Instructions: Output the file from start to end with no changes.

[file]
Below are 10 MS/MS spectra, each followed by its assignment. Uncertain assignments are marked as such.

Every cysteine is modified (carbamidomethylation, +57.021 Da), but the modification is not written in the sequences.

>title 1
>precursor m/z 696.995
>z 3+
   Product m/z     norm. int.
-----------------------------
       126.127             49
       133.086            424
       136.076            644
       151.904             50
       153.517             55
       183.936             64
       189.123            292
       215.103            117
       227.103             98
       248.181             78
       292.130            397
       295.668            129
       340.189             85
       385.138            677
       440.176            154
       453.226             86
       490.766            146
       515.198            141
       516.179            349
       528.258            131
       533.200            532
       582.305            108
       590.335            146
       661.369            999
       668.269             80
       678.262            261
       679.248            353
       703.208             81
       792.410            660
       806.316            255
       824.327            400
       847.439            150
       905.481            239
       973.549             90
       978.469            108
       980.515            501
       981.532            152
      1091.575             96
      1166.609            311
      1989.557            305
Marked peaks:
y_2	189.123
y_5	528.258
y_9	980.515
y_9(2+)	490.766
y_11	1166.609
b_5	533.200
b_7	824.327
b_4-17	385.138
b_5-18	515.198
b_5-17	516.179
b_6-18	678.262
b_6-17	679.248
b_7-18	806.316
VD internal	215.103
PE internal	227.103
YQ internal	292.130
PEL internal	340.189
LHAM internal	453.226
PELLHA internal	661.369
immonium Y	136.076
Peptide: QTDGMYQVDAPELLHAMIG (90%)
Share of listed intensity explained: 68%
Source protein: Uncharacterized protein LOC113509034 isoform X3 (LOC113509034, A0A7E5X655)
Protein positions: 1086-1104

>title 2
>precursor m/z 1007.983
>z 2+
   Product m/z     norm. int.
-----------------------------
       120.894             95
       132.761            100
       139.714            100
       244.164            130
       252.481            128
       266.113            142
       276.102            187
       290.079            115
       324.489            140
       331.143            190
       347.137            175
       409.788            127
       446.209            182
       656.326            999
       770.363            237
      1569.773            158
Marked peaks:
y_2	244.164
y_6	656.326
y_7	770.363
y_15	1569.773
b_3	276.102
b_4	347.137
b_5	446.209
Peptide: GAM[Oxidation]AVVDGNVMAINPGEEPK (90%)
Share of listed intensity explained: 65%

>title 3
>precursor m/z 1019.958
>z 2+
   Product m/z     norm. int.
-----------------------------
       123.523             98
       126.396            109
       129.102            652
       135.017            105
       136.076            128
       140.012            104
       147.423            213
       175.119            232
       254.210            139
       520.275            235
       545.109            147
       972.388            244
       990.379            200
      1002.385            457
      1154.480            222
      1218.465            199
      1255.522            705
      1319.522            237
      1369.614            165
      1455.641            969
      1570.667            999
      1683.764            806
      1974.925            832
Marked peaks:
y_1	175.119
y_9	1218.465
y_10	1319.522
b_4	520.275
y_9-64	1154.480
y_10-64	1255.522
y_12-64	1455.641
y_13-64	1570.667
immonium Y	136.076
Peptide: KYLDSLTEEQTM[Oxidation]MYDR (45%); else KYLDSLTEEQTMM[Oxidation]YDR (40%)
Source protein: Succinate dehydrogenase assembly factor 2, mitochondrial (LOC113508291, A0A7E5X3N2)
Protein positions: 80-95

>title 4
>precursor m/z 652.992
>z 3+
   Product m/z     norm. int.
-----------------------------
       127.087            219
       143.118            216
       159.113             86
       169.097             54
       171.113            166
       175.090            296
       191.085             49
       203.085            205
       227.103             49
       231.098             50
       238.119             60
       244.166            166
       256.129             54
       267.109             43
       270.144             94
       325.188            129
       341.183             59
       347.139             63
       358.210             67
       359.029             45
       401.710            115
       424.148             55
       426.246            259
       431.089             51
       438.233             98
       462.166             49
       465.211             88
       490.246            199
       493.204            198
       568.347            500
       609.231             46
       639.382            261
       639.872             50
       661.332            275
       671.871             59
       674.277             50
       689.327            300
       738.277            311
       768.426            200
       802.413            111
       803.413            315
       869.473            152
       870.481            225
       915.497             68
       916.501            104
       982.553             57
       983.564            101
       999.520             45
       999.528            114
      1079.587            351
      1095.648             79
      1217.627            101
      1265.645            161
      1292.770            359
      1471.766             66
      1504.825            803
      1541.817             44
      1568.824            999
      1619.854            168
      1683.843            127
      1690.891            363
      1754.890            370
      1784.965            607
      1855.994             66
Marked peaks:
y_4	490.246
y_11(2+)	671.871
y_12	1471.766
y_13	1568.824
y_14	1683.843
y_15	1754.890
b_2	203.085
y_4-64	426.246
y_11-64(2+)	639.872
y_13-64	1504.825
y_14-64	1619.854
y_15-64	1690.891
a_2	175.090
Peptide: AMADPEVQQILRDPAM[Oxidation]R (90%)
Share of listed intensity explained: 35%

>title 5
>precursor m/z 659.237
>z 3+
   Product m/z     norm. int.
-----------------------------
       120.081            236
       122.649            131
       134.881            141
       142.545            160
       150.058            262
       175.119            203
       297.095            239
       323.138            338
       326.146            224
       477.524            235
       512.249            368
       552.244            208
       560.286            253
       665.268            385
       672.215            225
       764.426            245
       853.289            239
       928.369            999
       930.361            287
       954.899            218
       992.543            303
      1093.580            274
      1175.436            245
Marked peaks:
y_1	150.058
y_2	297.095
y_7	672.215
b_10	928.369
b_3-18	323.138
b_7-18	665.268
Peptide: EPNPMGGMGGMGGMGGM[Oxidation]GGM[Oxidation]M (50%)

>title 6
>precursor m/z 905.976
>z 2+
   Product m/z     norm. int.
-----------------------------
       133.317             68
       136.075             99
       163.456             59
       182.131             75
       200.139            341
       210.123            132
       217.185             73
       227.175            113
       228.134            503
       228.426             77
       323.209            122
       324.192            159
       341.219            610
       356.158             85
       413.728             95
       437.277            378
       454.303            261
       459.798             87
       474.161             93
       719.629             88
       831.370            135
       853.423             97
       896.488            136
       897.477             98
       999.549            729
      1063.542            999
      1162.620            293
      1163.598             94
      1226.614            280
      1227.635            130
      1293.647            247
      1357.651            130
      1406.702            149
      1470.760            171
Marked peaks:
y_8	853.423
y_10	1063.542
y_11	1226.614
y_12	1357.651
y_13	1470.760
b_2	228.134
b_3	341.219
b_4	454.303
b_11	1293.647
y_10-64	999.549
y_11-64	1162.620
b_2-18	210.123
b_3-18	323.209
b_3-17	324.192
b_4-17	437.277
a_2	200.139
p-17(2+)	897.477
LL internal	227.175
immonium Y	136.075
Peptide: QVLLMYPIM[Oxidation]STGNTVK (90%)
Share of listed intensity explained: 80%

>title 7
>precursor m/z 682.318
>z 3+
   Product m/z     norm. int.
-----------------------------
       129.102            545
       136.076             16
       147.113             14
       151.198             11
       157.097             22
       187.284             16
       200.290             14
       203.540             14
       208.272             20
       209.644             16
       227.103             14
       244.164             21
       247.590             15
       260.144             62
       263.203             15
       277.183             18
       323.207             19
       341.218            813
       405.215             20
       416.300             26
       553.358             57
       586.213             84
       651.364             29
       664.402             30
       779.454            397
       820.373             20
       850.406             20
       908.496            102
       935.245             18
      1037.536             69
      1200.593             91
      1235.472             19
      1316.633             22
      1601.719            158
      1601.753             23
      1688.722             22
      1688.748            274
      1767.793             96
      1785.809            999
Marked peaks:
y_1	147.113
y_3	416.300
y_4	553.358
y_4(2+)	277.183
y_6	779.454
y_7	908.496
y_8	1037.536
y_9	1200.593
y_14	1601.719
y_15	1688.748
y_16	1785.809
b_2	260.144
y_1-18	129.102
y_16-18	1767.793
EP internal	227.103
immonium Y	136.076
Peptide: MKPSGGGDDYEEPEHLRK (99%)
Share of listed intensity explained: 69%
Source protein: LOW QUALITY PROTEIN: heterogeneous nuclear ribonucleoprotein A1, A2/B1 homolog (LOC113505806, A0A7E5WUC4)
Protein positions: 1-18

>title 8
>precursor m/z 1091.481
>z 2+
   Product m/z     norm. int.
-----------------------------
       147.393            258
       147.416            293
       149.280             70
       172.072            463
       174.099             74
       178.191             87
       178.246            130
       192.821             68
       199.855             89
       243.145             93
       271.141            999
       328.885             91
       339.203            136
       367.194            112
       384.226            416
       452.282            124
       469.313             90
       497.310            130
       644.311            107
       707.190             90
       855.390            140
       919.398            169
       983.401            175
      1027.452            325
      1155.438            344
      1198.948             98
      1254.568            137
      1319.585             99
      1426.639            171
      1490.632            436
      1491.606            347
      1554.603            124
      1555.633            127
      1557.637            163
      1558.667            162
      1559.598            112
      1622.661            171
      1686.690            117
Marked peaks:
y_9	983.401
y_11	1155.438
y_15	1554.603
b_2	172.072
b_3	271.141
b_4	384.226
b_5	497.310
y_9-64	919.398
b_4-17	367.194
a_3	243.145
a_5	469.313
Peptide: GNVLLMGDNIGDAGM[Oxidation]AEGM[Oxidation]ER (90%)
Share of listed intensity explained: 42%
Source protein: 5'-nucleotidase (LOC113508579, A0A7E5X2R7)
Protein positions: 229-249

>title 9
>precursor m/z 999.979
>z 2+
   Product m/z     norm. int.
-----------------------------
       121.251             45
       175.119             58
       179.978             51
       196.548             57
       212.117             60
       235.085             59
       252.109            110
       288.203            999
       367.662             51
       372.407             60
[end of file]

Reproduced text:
Below are 10 MS/MS spectra, each followed by its assignment. Uncertain assignments are marked as such.

Every cysteine is modified (carbamidomethylation, +57.021 Da), but the modification is not written in the sequences.

>title 1
>precursor m/z 696.995
>z 3+
   Product m/z     norm. int.
-----------------------------
       126.127             49
       133.086            424
       136.076            644
       151.904             50
       153.517             55
       183.936             64
       189.123            292
       215.103            117
       227.103             98
       248.181             78
       292.130            397
       295.668            129
       340.189             85
       385.138            677
       440.176            154
       453.226             86
       490.766            146
       515.198            141
       516.179            349
       528.258            131
       533.200            532
       582.305            108
       590.335            146
       661.369            999
       668.269             80
       678.262            261
       679.248            353
       703.208             81
       792.410            660
       806.316            255
       824.327            400
       847.439            150
       905.481            239
       973.549             90
       978.469            108
       980.515            501
       981.532            152
      1091.575             96
      1166.609            311
      1989.557            305
Marked peaks:
y_2	189.123
y_5	528.258
y_9	980.515
y_9(2+)	490.766
y_11	1166.609
b_5	533.200
b_7	824.327
b_4-17	385.138
b_5-18	515.198
b_5-17	516.179
b_6-18	678.262
b_6-17	679.248
b_7-18	806.316
VD internal	215.103
PE internal	227.103
YQ internal	292.130
PEL internal	340.189
LHAM internal	453.226
PELLHA internal	661.369
immonium Y	136.076
Peptide: QTDGMYQVDAPELLHAMIG (90%)
Share of listed intensity explained: 68%
Source protein: Uncharacterized protein LOC113509034 isoform X3 (LOC113509034, A0A7E5X655)
Protein positions: 1086-1104

>title 2
>precursor m/z 1007.983
>z 2+
   Product m/z     norm. int.
-----------------------------
       120.894             95
       132.761            100
       139.714            100
       244.164            130
       252.481            128
       266.113            142
       276.102            187
       290.079            115
       324.489            140
       331.143            190
       347.137            175
       409.788            127
       446.209            182
       656.326            999
       770.363            237
      1569.773            158
Marked peaks:
y_2	244.164
y_6	656.326
y_7	770.363
y_15	1569.773
b_3	276.102
b_4	347.137
b_5	446.209
Peptide: GAM[Oxidation]AVVDGNVMAINPGEEPK (90%)
Share of listed intensity explained: 65%

>title 3
>precursor m/z 1019.958
>z 2+
   Product m/z     norm. int.
-----------------------------
       123.523             98
       126.396            109
       129.102            652
       135.017            105
       136.076            128
       140.012            104
       147.423            213
       175.119            232
       254.210            139
       520.275            235
       545.109            147
       972.388            244
       990.379            200
      1002.385            457
      1154.480            222
      1218.465            199
      1255.522            705
      1319.522            237
      1369.614            165
      1455.641            969
      1570.667            999
      1683.764            806
      1974.925            832
Marked peaks:
y_1	175.119
y_9	1218.465
y_10	1319.522
b_4	520.275
y_9-64	1154.480
y_10-64	1255.522
y_12-64	1455.641
y_13-64	1570.667
immonium Y	136.076
Peptide: KYLDSLTEEQTM[Oxidation]MYDR (45%); else KYLDSLTEEQTMM[Oxidation]YDR (40%)
Source protein: Succinate dehydrogenase assembly factor 2, mitochondrial (LOC113508291, A0A7E5X3N2)
Protein positions: 80-95

>title 4
>precursor m/z 652.992
>z 3+
   Product m/z     norm. int.
-----------------------------
       127.087            219
       143.118            216
       159.113             86
       169.097             54
       171.113            166
       175.090            296
       191.085             49
       203.085            205
       227.103             49
       231.098             50
       238.119             60
       244.166            166
       256.129             54
       267.109             43
       270.144             94
       325.188            129
       341.183             59
       347.139             63
       358.210             67
       359.029             45
       401.710            115
       424.148             55
       426.246            259
       431.089             51
       438.233             98
       462.166             49
       465.211             88
       490.246            199
       493.204            198
       568.347            500
       609.231             46
       639.382            261
       639.872             50
       661.332            275
       671.871             59
       674.277             50
       689.327            300
       738.277            311
       768.426            200
       802.413            111
       803.413            315
       869.473            152
       870.481            225
       915.497             68
       916.501            104
       982.553             57
       983.564            101
       999.520             45
       999.528            114
      1079.587            351
      1095.648             79
      1217.627            101
      1265.645            161
      1292.770            359
      1471.766             66
      1504.825            803
      1541.817             44
      1568.824            999
      1619.854            168
      1683.843            127
      1690.891            363
      1754.890            370
      1784.965            607
      1855.994             66
Marked peaks:
y_4	490.246
y_11(2+)	671.871
y_12	1471.766
y_13	1568.824
y_14	1683.843
y_15	1754.890
b_2	203.085
y_4-64	426.246
y_11-64(2+)	639.872
y_13-64	1504.825
y_14-64	1619.854
y_15-64	1690.891
a_2	175.090
Peptide: AMADPEVQQILRDPAM[Oxidation]R (90%)
Share of listed intensity explained: 35%

>title 5
>precursor m/z 659.237
>z 3+
   Product m/z     norm. int.
-----------------------------
       120.081            236
       122.649            131
       134.881            141
       142.545            160
       150.058            262
       175.119            203
       297.095            239
       323.138            338
       326.146            224
       477.524            235
       512.249            368
       552.244            208
       560.286            253
       665.268            385
       672.215            225
       764.426            245
       853.289            239
       928.369            999
       930.361            287
       954.899            218
       992.543            303
      1093.580            274
      1175.436            245
Marked peaks:
y_1	150.058
y_2	297.095
y_7	672.215
b_10	928.369
b_3-18	323.138
b_7-18	665.268
Peptide: EPNPMGGMGGMGGMGGM[Oxidation]GGM[Oxidation]M (50%)

>title 6
>precursor m/z 905.976
>z 2+
   Product m/z     norm. int.
-----------------------------
       133.317             68
       136.075             99
       163.456             59
       182.131             75
       200.139            341
       210.123            132
       217.185             73
       227.175            113
       228.134            503
       228.426             77
       323.209            122
       324.192            159
       341.219            610
       356.158             85
       413.728             95
       437.277            378
       454.303            261
       459.798             87
       474.161             93
       719.629             88
       831.370            135
       853.423             97
       896.488            136
       897.477             98
       999.549            729
      1063.542            999
      1162.620            293
      1163.598             94
      1226.614            280
      1227.635            130
      1293.647            247
      1357.651            130
      1406.702            149
      1470.760            171
Marked peaks:
y_8	853.423
y_10	1063.542
y_11	1226.614
y_12	1357.651
y_13	1470.760
b_2	228.134
b_3	341.219
b_4	454.303
b_11	1293.647
y_10-64	999.549
y_11-64	1162.620
b_2-18	210.123
b_3-18	323.209
b_3-17	324.192
b_4-17	437.277
a_2	200.139
p-17(2+)	897.477
LL internal	227.175
immonium Y	136.075
Peptide: QVLLMYPIM[Oxidation]STGNTVK (90%)
Share of listed intensity explained: 80%

>title 7
>precursor m/z 682.318
>z 3+
   Product m/z     norm. int.
-----------------------------
       129.102            545
       136.076             16
       147.113             14
       151.198             11
       157.097             22
       187.284             16
       200.290             14
       203.540             14
       208.272             20
       209.644             16
       227.103             14
       244.164             21
       247.590             15
       260.144             62
       263.203             15
       277.183             18
       323.207             19
       341.218            813
       405.215             20
       416.300             26
       553.358             57
       586.213             84
       651.364             29
       664.402             30
       779.454            397
       820.373             20
       850.406             20
       908.496            102
       935.245             18
      1037.536             69
      1200.593             91
      1235.472             19
      1316.633             22
      1601.719            158
      1601.753             23
      1688.722             22
      1688.748            274
      1767.793             96
      1785.809            999
Marked peaks:
y_1	147.113
y_3	416.300
y_4	553.358
y_4(2+)	277.183
y_6	779.454
y_7	908.496
y_8	1037.536
y_9	1200.593
y_14	1601.719
y_15	1688.748
y_16	1785.809
b_2	260.144
y_1-18	129.102
y_16-18	1767.793
EP internal	227.103
immonium Y	136.076
Peptide: MKPSGGGDDYEEPEHLRK (99%)
Share of listed intensity explained: 69%
Source protein: LOW QUALITY PROTEIN: heterogeneous nuclear ribonucleoprotein A1, A2/B1 homolog (LOC113505806, A0A7E5WUC4)
Protein positions: 1-18

>title 8
>precursor m/z 1091.481
>z 2+
   Product m/z     norm. int.
-----------------------------
       147.393            258
       147.416            293
       149.280             70
       172.072            463
       174.099             74
       178.191             87
       178.246            130
       192.821             68
       199.855             89
       243.145             93
       271.141            999
       328.885             91
       339.203            136
       367.194            112
       384.226            416
       452.282            124
       469.313             90
       497.310            130
       644.311            107
       707.190             90
       855.390            140
       919.398            169
       983.401            175
      1027.452            325
      1155.438            344
      1198.948             98
      1254.568            137
      1319.585             99
      1426.639            171
      1490.632            436
      1491.606            347
      1554.603            124
      1555.633            127
      1557.637            163
      1558.667            162
      1559.598            112
      1622.661            171
      1686.690            117
Marked peaks:
y_9	983.401
y_11	1155.438
y_15	1554.603
b_2	172.072
b_3	271.141
b_4	384.226
b_5	497.310
y_9-64	919.398
b_4-17	367.194
a_3	243.145
a_5	469.313
Peptide: GNVLLMGDNIGDAGM[Oxidation]AEGM[Oxidation]ER (90%)
Share of listed intensity explained: 42%
Source protein: 5'-nucleotidase (LOC113508579, A0A7E5X2R7)
Protein positions: 229-249

>title 9
>precursor m/z 999.979
>z 2+
   Product m/z     norm. int.
-----------------------------
       121.251             45
       175.119             58
       179.978             51
       196.548             57
       212.117             60
       235.085             59
       252.109            110
       288.203            999
       367.662             51
       372.407             60